Greenvale is investing heavily in new organic potato varieties as it looks to address a shortage in reliable, high-yielding organic potatoes.
The producer and breeder, which claims to be the UK’s largest supplier of fresh organic potatoes, wants to support retailers as they try to grow this area of the market.
It is looking to develop more hardy varieties than the Dutch and German potatoes currently on offer, which, according to technical and seed director Paul Coleman, “don’t produce a very big plant”.
“Most of the breeders manage to breed in reasonable field blight resistance but what we tend to find, particularly with the European varieties from Dutch and German breeders, is that they’re much weaker than the traditional UK-bred varieties,” he said.
“Although they’ve got blight resistance, they don’t produce a very big plant because there’s not enough nitrogen there in the organic soil.”
Despite his determination to address this situation and bring through more reliable varieties, Coleman is under no illusions when it comes to the challenges that growers face, or the limited revenues that organic production can offer.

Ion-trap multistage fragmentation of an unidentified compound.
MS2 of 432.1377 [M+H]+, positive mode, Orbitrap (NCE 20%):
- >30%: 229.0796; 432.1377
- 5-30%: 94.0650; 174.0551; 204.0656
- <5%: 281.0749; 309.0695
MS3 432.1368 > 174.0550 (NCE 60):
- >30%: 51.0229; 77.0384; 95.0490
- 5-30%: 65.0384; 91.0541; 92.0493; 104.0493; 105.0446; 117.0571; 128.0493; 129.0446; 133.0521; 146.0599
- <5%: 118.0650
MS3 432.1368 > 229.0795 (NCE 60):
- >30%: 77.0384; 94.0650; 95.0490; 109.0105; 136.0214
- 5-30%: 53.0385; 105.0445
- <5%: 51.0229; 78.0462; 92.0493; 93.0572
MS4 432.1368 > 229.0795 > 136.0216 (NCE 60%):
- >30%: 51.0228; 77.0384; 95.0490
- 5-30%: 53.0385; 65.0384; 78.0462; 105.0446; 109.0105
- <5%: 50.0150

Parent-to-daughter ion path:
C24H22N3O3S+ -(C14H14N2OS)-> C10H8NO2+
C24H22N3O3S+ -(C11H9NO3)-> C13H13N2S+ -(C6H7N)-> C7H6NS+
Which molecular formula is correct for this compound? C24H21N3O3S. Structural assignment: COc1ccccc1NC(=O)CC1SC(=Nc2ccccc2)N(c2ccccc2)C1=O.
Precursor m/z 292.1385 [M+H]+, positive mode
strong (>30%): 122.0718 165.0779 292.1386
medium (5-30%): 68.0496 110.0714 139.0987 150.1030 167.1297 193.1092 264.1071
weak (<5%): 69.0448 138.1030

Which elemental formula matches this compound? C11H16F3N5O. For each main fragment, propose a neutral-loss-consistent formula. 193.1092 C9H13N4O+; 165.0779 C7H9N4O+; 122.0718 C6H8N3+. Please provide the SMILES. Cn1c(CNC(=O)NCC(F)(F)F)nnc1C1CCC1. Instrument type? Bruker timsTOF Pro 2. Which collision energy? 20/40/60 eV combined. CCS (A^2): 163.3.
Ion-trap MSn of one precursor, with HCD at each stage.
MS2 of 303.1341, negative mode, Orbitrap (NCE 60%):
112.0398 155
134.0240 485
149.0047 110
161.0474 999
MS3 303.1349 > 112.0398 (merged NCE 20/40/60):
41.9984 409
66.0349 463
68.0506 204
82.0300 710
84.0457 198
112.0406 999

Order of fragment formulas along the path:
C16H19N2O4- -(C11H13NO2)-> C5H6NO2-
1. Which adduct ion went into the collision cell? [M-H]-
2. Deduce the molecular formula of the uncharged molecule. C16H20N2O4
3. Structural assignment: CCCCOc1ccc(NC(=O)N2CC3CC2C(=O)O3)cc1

“Organics only account for about three to four per cent of potato sales at the moment,” he said. “It’s not a very big market and effectively it’s almost a service to the retailers to support all the other things we do.
“The supermarkets want an organic offering so you’ve got to be able to provide that. You’re not going to get rich on organics – in fact, you’re probably going to lose money – but it’s part of the overall range and you don’t make money across the whole piece.”
Greenvale is working closely with a number of growers to make organic potato production “as good as it possibly can be” at a time of renewed interest in the sector.
During the recession, organic breeding went into decline and little attention was paid to breeding specifically organic varieties, but now there’s a renewed focus on organic R&D, Coleman said.
Despite this, Coleman accepted that it will be “impossible” to produce achieve big profits with organics due to the significantly higher cost of production.
“Organic potatoes are a real challenge because generally customers will pay a 20 per cent premium for organics over conventional, but you can’t produce organic potatoes for that,” he explained.
“It’s impossible because the yields, the waste levels and the low fertility are much more challenging, so that then affects margins through the supply chain.”
One variety, currently in its first year of trials at Greenvale, is the sister of an existing organic potato called Sorrento.
The new variety, which has not yet been named, is similar to Sorrento in that it has strong field blight resistance and delivers high yields under low fertility, but its dry matter is slightly lower.
“We’ve decided to bring this one on to see if it suits the consumer palate a bit better,” Coleman said.
A decision on whether to release the variety is expected in June 2019.